WHAT ARTISTS OR SCHOOLS OF ART ARE YOU MOST PASSIONATE ABOUT?
I am a fan of The Hague School and of some of the Impressionists. It gives me pride to own some of the Dutch Masters because I am Dutch, and wherever I go, they seem to follow me. One of the best whose work I own is by Paul Gabriel [1828-1903]. I have a beautiful windmill, of course, that he painted; its sister piece hangs in the Rijksmuseum in Amsterdam. I also own a fantastic winter landscape by Louis Apol [1850-1936]. As for Impressionists, I own a beautiful painting of a beach setting with people bathing, of course. It's by [Maurice] Brianchon [1899-1979].
WHAT WAS YOUR FIRST SIGNIFICANT ACQUISITION OF ART?
I bought my first piece of real art in 1984 in my first year as a lawyer, when I earned absolutely nothing. I came across a beautiful bronze torso of a woman by the Czech sculptor Jana Paroubek [1940-1987], who lived in Holland. It cost me two thousand gilders, which was a month of salary at the time, and I wound up negotiating a payment plan through my boss, where I paid the artist 20 monthly installments of 100 gilders each. It has an unbelievable greenish cast.
HAVE YOU EVER GONE ASTRAY IN COLLECTING ART?
There are no mistakes in art, whereas there are a zillion in cars. In art, I've never gone wrong as long as I've bought something I really like. I've bought about 80 percent of my collection at auction.
WHAT'S THE EMOTIONAL PAYOFF?
Every painting has a story. I was at an art show in Palm Beach a while back and I came across the Brianchon I now own at a dealer's stand. It was before the show had even opened. I asked my dear friend, who was the number one Rembrandt dealer at the time, to negotiate with the seller for me because he knew the guy. There must have been 50 text messages to and fro, and finally I got it. We laughed our tails off. Now that painting reminds me of that dear, dear friend, who later died. We lost him too soon. And so it was so much more than the painting. It wasn't just owning the thing; it was the hunt for it, which is sometimes more interesting than the kill. In this case, both the hunt and the kill provided a thrill. And now I see it every day.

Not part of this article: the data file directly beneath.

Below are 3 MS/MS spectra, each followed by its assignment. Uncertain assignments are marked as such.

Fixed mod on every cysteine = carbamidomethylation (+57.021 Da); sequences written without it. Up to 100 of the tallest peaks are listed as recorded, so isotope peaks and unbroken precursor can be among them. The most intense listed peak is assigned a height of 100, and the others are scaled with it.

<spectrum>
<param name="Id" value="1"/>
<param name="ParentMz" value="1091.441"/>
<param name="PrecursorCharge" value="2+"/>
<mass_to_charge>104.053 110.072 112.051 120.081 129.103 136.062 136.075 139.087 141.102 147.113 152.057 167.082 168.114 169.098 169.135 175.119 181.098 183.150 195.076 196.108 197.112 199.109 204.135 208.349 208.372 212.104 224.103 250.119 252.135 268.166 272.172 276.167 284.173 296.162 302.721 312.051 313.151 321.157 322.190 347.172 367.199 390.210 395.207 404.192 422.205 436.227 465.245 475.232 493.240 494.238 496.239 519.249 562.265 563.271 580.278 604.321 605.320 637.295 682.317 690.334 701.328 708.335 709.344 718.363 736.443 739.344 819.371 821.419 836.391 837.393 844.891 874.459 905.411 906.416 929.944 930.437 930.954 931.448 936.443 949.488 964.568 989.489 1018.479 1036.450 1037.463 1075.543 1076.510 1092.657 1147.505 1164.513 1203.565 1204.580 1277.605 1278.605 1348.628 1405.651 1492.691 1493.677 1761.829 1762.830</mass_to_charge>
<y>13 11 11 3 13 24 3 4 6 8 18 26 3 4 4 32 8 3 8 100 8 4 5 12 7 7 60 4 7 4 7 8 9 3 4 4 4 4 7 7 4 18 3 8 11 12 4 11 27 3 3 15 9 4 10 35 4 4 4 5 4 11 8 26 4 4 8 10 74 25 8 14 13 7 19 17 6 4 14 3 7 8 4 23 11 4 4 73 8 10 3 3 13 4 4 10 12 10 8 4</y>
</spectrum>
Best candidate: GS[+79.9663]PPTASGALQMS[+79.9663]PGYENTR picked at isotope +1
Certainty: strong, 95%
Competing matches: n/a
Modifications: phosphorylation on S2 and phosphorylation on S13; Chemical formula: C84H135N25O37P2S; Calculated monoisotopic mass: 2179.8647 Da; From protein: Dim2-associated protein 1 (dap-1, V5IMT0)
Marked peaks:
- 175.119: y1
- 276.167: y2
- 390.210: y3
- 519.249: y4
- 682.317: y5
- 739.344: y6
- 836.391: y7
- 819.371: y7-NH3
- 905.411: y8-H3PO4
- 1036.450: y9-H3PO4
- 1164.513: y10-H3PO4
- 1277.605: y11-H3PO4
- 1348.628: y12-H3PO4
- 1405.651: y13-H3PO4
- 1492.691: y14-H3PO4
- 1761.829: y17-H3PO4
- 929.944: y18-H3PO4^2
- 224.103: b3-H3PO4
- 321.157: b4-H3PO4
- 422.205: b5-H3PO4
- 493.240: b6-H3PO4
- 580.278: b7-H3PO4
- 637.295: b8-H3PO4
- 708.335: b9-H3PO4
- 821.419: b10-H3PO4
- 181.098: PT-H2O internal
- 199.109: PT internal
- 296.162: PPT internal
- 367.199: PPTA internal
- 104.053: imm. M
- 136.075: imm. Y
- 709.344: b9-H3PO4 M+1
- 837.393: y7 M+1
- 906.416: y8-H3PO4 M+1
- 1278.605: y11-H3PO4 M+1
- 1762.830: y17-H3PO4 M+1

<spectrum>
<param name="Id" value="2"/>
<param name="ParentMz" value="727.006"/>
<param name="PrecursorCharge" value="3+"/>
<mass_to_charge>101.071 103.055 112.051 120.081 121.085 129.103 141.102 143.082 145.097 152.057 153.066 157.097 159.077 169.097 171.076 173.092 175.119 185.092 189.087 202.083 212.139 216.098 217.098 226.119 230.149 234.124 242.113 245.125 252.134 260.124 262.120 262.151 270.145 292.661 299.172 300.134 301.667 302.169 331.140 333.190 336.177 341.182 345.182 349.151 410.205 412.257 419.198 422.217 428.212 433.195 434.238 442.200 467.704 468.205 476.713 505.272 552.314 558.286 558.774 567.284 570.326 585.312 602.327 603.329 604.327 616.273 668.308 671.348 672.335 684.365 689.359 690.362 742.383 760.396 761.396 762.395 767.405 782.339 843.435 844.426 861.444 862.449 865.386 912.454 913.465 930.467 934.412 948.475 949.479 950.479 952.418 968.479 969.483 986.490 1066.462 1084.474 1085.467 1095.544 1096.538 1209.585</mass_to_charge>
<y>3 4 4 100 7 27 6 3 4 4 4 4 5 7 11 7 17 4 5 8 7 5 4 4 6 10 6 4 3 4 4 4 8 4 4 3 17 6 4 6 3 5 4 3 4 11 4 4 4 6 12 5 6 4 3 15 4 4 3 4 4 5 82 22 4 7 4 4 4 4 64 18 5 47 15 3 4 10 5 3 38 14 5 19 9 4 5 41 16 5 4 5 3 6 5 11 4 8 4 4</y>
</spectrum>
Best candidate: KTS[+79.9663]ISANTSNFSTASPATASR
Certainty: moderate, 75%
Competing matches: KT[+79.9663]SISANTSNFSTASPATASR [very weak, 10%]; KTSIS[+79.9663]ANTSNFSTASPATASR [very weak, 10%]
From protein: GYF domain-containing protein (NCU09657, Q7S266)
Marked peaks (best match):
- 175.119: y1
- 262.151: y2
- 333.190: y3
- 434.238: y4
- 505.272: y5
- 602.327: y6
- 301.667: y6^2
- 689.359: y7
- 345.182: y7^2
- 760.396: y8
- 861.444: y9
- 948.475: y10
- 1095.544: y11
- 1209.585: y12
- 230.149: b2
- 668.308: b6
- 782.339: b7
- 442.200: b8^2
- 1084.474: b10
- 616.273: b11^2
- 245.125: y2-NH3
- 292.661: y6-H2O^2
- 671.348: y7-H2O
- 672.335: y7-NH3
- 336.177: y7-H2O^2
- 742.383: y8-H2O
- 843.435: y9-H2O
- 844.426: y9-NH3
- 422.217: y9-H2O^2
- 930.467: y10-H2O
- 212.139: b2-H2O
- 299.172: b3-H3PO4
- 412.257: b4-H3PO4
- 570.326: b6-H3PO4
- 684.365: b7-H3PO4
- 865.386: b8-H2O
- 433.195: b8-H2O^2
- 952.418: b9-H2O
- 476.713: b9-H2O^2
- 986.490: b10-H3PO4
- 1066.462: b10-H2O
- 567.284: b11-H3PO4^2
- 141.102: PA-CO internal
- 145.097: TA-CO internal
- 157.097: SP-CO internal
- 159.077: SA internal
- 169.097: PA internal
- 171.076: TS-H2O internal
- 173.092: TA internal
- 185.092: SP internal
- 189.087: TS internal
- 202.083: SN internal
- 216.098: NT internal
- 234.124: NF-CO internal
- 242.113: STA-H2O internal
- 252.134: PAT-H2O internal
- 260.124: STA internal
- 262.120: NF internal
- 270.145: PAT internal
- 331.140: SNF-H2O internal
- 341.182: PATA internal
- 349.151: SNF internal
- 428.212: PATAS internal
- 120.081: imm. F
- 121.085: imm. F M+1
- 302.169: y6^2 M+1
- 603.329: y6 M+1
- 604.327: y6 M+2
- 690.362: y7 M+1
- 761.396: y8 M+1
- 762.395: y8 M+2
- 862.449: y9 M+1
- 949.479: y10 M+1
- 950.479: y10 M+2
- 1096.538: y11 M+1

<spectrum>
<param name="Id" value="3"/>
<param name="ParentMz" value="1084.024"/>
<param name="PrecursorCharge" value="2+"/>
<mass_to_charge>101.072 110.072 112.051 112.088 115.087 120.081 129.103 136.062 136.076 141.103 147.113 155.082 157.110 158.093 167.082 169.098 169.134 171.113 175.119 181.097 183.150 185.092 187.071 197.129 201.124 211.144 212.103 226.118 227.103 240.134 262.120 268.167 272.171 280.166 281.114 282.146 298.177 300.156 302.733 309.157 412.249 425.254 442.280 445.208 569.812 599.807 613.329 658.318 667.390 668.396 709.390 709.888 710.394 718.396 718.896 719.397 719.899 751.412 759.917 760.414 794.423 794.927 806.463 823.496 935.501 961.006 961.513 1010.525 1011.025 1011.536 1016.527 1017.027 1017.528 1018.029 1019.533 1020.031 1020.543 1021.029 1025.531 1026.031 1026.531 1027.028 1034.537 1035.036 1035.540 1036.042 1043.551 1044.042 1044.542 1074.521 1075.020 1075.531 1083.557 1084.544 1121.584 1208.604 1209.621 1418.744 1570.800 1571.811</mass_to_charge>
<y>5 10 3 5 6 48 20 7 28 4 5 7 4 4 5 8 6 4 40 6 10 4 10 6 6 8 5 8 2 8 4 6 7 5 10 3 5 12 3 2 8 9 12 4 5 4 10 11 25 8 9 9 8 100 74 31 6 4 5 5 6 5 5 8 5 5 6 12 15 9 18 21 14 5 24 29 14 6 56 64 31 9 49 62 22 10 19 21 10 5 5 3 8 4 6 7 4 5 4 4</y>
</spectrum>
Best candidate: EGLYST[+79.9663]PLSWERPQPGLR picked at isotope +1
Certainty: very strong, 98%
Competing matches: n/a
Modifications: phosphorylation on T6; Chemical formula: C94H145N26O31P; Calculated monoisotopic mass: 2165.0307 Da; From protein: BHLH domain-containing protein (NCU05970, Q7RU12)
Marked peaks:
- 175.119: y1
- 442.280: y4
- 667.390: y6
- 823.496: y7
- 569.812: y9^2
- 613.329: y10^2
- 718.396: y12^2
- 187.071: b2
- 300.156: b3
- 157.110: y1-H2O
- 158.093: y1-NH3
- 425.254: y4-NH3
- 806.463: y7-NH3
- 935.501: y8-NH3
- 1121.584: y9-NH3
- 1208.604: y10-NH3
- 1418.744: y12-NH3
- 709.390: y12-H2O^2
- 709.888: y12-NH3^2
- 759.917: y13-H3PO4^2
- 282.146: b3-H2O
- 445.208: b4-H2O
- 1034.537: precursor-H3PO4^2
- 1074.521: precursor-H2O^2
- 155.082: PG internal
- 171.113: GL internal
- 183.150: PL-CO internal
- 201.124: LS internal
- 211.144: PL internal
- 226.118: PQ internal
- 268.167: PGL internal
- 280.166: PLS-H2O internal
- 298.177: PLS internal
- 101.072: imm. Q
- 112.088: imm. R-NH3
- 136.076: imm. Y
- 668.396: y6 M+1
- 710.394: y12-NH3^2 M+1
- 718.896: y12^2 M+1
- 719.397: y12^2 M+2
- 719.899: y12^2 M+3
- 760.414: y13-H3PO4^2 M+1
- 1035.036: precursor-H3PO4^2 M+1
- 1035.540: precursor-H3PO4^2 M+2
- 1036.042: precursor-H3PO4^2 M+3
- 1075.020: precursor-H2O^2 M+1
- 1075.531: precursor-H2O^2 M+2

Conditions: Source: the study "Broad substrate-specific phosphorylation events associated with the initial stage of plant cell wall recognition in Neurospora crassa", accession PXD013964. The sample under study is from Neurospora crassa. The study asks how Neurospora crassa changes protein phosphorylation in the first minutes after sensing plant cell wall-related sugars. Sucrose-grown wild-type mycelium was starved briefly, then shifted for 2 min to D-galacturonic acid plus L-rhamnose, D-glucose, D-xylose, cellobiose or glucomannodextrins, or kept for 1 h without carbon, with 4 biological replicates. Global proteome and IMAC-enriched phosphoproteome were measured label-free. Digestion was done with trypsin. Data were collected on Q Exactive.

AND IN CARS?
Cars take you places and provide you with unbelievable memories, such as driving with my son to places I will never forget. The effects are huge. You can't drive a painting.
IS COUNTERFEITING A PROBLEM IN CARS THE WAY FORGERIES ARE IN ART?
You'd be surprised. There are copies of Bugattis out there and fake Bentleys and Ferraris. Sometimes there will be two cars with the same chassis number, which means that something went wrong somewhere. You have to be careful. You want to acquire products without stories, or whose story you can verify. Authenticity is everything. You have to make sure that all the numbers match, that the chassis and the gearbox and the engine and the axels all belong together.
DO YOU COLLECT ANYTHING ELSE?
I also collect watches. There's one for every state of mind, every occasion. The watches I have received have been given to me for certain reasons. It's never "just another Patek Philippe." With an engraving on the back, it means a lot to me. Men can't wear jewelry, so what we can do is wear nice shoes, a great suit and a great watch — and we can drive fantastic cars.
Suzanne Gannon has written for Town & Country, The New York Times, The Wall Street Journal, Art & Antiques, and the Financial Times. She has been a guest on NPR's "Talk of the Nation." This story originally appeared in Heritage Magazine (www.IntelligentCollector.com)..